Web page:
The LA Times’ Bill Dwyre on Saturday’s Main Event, and the “Grand Canyon likeability gap” between the opponents.

De La Hoya is well-spoken. In two languages. He sees the public, and its messenger the press, as something to be treated with respect, to be looked in the eye and addressed with candor. In all the talk about whether, at 34, this will be his last fight, win or lose, one thing is clear, and was articulated by his Golden Boy business partner.

“This is not a legacy fight for Oscar,” Richard Schaefer said. “His legacy is already established.”

Schaefer also said that this could be a legacy fight for Mayweather, adding, “But even if he wins, he’ll never be another Oscar.”

Never is a long time.

Mayweather is a product of a tough area of Grand Rapids, Mich. His father, Floyd Sr., and his uncle, Roger, were the biggest influences in his life. Both have spent time in jail and neither has put down a blueprint for how to win friends and influence people.

Floyd Sr. trained De La Hoya for most of his recent fights, then lost that job when he demanded $2 million for this fight. His son clearly got the message along the way about money being the end-all. Several years ago, Floyd Jr. told HBO, which had offered him a fight package worth $10 million, that he didn’t “work for slave wages.”

Uncle Roger, who trains Floyd Jr., recently established new lows for bad taste ” call it the Don Imus Award ” when he commented about De La Hoya’s trainer, Freddie Roach, who has Parkinson’s disease, “I could take him, even if I had polio.”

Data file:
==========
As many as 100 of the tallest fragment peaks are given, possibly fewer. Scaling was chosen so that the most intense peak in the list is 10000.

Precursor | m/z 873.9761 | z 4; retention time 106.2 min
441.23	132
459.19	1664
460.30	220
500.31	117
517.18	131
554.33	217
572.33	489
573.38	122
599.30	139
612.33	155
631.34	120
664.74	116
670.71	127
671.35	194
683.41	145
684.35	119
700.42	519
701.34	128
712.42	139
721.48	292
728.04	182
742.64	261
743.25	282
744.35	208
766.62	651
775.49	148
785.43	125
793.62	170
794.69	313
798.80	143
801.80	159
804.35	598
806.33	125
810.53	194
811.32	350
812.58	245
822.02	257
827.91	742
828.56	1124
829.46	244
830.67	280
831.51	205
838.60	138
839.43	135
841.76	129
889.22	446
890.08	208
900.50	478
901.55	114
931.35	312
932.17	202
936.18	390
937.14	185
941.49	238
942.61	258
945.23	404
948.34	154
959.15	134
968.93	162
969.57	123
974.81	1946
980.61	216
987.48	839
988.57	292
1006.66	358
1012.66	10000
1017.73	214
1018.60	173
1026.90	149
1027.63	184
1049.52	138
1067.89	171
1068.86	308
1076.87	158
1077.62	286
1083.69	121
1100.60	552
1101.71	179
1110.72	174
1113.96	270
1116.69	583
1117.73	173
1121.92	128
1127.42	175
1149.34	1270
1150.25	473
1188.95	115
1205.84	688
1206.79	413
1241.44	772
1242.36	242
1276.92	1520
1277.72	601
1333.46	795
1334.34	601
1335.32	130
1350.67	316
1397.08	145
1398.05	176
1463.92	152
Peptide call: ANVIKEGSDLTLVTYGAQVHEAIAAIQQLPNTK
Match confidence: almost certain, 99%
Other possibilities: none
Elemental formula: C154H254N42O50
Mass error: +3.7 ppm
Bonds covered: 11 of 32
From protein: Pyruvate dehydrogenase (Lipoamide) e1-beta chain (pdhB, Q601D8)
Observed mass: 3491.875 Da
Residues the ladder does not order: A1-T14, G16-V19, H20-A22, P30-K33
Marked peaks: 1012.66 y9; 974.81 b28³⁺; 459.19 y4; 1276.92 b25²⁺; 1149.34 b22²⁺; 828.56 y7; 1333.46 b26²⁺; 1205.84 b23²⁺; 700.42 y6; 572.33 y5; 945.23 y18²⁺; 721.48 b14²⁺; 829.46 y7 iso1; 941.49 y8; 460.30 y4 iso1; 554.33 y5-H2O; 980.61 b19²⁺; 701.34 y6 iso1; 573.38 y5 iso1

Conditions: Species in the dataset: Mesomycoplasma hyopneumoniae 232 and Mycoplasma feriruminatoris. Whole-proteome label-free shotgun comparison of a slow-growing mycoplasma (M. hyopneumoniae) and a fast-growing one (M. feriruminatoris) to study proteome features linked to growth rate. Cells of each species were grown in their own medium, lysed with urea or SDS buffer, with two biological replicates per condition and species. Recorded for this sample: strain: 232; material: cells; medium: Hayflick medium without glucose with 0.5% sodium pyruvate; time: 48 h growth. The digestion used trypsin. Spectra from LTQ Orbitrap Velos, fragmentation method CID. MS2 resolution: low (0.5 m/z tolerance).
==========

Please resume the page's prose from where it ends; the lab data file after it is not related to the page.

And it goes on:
You spend time with De La Hoya, you want to have dinner with him. You spend time with Floyd Jr., you want to take a shower. As De La Hoya himself said, doing his best to be kind, “I don’t really dislike Floyd, I just don’t care for him.”

There is a reason the payoff split for this fight favors De La Hoya, 70-30. And therein lies the lesson for Mayweather, one better learned late than never.

With all due respect, Dwyre doesn’t speak for the entire mainstream audience. As any wrestling fan knows, you can’t have a babyface without a credible heel. Much has been made this week about De La Hoya’s historical PPV grosses, which while certainly impressive, ought to be compared to those of Mike Tyson. Would Dwyre have us believe that Iron Mike’s earning power would’ve been a penny higher had he seemed a tad less menacing?

Prior to Round One, Jim Lampley asked Larry Merchant for a prediction. Merchant, supposedly on his way out the door, replied, “If I were a betting man, Mayweather. But if I lost my money….I wouldn’t be unhappy.”